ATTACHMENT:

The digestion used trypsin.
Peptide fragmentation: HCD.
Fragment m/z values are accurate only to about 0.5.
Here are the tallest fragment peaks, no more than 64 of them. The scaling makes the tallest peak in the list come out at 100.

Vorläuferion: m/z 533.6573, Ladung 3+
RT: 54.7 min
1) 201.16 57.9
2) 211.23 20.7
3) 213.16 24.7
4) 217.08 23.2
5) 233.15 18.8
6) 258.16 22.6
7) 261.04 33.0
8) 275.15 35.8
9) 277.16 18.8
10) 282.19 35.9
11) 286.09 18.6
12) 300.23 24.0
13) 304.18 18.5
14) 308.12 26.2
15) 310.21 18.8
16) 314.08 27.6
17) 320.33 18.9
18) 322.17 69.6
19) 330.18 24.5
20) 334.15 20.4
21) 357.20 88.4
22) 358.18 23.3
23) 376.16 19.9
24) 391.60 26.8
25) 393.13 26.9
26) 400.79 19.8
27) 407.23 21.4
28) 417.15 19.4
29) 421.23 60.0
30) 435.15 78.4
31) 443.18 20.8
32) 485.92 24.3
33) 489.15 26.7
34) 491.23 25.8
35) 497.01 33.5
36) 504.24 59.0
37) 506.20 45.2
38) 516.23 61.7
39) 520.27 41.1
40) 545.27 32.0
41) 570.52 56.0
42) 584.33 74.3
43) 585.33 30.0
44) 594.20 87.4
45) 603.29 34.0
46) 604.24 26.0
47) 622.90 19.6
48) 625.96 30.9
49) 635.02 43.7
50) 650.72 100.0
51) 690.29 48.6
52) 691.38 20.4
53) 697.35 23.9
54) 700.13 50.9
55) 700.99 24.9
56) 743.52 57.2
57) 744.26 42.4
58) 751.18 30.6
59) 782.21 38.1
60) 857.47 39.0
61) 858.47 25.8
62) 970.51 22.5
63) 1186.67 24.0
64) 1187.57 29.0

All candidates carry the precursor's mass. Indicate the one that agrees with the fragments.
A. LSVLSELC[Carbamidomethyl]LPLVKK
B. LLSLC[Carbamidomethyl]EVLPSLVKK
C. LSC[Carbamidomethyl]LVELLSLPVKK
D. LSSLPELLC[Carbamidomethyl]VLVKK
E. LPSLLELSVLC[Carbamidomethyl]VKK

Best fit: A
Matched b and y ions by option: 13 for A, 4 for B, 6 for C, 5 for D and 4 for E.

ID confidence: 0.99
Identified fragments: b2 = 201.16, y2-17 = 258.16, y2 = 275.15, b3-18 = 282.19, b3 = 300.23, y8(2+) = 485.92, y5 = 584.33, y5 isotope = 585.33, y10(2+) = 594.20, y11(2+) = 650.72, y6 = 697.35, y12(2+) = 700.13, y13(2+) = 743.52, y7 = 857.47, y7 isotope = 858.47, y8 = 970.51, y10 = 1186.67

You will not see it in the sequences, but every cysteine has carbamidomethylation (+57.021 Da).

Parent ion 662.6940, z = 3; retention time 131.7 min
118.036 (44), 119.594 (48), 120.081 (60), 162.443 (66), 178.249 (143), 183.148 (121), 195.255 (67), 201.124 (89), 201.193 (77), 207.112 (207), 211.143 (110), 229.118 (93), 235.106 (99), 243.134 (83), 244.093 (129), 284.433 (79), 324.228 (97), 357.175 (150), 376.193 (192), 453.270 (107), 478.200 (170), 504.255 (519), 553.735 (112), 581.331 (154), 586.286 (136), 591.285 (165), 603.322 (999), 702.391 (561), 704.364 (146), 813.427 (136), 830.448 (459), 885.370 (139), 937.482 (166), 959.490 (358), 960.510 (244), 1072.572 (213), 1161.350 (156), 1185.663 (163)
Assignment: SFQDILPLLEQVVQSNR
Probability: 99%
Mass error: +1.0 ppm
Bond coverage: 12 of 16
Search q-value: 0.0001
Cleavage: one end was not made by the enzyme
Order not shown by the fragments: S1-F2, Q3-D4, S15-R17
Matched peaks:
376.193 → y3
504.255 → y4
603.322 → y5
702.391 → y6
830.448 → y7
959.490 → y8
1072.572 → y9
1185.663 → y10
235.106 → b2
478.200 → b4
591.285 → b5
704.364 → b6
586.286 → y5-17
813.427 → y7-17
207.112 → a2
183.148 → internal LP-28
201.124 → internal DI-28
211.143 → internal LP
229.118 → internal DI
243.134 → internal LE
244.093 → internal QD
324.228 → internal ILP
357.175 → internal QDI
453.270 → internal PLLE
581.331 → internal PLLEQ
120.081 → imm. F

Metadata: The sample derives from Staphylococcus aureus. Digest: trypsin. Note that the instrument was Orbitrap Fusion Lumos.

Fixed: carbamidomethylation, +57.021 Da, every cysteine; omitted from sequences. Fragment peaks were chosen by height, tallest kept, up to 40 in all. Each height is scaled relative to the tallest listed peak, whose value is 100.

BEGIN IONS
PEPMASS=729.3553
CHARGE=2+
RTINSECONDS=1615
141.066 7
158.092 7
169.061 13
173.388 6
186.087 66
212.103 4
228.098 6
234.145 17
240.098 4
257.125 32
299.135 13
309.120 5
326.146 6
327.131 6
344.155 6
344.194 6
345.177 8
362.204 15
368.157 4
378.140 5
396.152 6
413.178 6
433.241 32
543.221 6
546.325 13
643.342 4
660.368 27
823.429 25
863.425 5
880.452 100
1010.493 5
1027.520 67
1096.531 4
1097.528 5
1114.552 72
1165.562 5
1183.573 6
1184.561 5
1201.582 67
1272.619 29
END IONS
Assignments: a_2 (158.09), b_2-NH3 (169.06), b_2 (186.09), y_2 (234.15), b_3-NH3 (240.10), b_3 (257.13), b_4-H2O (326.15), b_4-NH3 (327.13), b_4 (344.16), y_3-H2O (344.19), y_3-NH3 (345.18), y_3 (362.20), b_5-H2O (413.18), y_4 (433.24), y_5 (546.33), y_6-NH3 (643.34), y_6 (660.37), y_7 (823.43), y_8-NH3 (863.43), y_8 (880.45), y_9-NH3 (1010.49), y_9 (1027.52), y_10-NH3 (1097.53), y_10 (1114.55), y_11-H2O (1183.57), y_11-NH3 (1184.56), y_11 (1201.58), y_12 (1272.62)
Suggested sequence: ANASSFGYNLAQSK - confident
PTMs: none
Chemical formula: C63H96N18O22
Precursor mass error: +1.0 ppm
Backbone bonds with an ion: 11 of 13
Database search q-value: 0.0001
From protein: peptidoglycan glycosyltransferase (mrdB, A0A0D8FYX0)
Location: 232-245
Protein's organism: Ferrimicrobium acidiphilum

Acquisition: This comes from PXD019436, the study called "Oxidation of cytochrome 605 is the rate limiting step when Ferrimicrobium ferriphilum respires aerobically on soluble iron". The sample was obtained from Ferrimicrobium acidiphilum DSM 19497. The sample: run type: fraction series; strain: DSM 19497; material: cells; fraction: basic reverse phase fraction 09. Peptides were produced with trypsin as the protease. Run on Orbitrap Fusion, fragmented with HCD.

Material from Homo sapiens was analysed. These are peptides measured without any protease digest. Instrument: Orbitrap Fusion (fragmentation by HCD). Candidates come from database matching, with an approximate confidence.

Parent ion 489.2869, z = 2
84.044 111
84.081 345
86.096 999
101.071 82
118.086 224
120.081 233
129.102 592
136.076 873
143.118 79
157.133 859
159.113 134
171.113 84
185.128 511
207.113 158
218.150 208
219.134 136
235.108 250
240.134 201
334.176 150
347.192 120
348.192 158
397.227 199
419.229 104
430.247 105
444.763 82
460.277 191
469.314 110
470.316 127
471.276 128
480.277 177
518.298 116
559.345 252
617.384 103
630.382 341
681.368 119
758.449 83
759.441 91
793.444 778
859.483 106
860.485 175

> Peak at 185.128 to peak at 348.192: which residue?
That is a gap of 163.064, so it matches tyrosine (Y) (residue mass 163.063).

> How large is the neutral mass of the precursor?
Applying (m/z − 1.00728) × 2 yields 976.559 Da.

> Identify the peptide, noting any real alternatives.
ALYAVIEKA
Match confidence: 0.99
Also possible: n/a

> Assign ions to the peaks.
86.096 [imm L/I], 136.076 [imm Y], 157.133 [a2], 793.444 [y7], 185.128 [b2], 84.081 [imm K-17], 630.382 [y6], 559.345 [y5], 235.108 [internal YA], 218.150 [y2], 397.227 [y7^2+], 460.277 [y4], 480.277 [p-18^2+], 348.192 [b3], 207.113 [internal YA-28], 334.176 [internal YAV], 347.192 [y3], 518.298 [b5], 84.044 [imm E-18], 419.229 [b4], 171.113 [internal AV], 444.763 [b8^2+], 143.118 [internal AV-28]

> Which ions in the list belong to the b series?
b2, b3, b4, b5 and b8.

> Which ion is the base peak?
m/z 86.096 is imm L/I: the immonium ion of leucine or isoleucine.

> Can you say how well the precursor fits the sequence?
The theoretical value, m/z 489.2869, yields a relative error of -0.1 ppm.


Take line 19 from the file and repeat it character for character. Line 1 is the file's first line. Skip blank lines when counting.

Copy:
13) 304.18 18.5